Open Access

Early versus late initiation of renal replacement therapy impacts mortality in patients with acute kidney injury post cardiac surgery: a meta-analysis

Contributed equally
Critical Care201721:150

https://doi.org/10.1186/s13054-017-1707-0

Received: 9 November 2016

Accepted: 9 May 2017

Published: 17 June 2017

The Letter to this article has been published in Critical Care 2017 21:231

Abstract

Background

Acute kidney injury (AKI) is a common clinical complication of cardiac surgery and increases mortality and hospitalization. We aimed to explore and perform an updated meta-analysis of qualitative and quantitative evaluations of the relationship between early renal replacement therapy (RRT) and mortality.

Methods

We searched the Chinese Biomedical Database, the Cochrane Library, EMBASE, Global Health, MEDLINE and PubMed.

Results

Fifteen studies (five randomized controlled trials (RCTs), one prospective cohort and nine retrospective cohorts) including 1479 patients were identified for detailed evaluation. The meta-analysis suggested that early RRT initiation reduced 28-day mortality (odds ratio (OR) 0.36; 95% confidence interval (CI) 0.23 to 0.57; I 2 60%), and shortened intensive care unit (ICU) length of stay (LOS) (mean difference (MD) -2.50; 95% CI -3.53 to -1.47; I 2 88%) and hospital LOS (MD -0.69; 95% CI -1.13 to -0.25; I 2 88%), and also reduced the duration of RRT (MD -1.18; 95% CI -2.26 to -0.11; I 2 69%), especially when RRT was initiated early within 12 hours (OR 0.23; 95% CI 0.08 to 0.63; I 2 73%) and within 24 hours (OR 0.52; 95% CI 0.28 to 0.95; I 2 58%) in patients with AKI after cardiac surgery.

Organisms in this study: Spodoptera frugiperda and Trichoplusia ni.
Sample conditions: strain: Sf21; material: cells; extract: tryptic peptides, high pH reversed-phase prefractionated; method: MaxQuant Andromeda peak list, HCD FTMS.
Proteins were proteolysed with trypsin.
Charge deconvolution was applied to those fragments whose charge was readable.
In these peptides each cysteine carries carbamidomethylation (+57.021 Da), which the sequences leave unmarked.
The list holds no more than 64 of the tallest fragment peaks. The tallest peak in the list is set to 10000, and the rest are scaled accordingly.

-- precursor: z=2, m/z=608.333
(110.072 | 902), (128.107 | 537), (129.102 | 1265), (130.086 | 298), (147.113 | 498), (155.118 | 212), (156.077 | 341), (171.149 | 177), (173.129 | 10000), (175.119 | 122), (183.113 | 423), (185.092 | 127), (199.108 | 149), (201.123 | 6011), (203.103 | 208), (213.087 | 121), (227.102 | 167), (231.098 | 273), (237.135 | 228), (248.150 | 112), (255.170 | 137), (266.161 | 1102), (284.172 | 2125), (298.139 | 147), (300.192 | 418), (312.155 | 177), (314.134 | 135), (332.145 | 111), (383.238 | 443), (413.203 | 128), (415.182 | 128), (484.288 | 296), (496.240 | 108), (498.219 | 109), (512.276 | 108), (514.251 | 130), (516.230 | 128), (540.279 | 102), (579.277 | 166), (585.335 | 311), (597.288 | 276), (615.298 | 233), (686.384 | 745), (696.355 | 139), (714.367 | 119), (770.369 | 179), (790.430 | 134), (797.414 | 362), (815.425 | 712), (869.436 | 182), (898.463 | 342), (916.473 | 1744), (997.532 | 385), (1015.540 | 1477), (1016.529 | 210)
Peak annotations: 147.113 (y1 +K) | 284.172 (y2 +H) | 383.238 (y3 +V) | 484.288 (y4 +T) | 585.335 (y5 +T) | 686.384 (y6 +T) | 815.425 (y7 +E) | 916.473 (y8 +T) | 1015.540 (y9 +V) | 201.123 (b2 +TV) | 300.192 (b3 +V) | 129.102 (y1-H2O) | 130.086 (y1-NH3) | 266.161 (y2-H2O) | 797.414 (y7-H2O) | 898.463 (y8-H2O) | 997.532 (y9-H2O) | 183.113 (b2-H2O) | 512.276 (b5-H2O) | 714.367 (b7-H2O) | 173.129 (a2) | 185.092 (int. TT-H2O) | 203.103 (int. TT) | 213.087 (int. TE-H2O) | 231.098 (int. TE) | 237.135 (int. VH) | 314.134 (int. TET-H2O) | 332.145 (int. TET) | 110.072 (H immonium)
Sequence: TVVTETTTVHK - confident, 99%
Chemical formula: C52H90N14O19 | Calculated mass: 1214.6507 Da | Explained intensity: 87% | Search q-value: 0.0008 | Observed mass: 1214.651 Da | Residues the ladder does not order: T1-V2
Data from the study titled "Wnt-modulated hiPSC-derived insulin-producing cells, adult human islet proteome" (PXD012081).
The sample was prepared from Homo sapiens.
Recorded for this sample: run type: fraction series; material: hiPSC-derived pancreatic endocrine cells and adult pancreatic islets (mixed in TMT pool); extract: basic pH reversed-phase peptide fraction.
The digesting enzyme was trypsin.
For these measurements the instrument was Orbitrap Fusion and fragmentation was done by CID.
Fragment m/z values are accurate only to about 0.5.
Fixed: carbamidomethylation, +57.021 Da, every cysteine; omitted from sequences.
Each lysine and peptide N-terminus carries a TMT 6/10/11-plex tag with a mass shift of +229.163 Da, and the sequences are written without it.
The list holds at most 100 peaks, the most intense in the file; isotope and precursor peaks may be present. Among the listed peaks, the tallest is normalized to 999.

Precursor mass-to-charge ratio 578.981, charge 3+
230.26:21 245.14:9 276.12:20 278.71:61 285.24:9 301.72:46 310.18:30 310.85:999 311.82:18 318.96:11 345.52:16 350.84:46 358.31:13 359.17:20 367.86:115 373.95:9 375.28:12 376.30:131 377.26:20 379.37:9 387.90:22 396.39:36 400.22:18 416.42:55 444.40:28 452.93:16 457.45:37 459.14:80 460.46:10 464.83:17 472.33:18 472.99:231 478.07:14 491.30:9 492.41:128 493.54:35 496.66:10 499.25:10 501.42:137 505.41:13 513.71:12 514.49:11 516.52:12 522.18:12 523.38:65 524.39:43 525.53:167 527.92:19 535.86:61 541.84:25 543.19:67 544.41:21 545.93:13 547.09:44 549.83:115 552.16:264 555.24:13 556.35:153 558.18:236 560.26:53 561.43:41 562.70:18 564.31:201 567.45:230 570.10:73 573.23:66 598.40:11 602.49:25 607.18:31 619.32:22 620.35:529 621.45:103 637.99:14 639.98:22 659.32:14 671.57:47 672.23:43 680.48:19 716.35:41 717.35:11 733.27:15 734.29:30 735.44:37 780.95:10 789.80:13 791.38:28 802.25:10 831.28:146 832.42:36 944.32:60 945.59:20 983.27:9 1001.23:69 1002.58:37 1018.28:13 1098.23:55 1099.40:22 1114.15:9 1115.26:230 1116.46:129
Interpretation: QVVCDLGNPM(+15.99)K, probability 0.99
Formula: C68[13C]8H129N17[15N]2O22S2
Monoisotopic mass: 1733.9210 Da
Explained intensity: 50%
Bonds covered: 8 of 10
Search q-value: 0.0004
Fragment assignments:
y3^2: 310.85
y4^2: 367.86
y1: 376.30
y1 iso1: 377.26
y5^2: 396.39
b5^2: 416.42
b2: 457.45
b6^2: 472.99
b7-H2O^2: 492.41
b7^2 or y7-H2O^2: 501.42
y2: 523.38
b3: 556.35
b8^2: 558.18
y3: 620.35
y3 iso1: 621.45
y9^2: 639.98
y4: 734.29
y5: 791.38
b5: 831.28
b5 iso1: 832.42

Conclusions

Early RRT initiation decreased 28-day mortality, especially when it was started within 24 hours after cardiac surgery in patients with AKI.

Keywords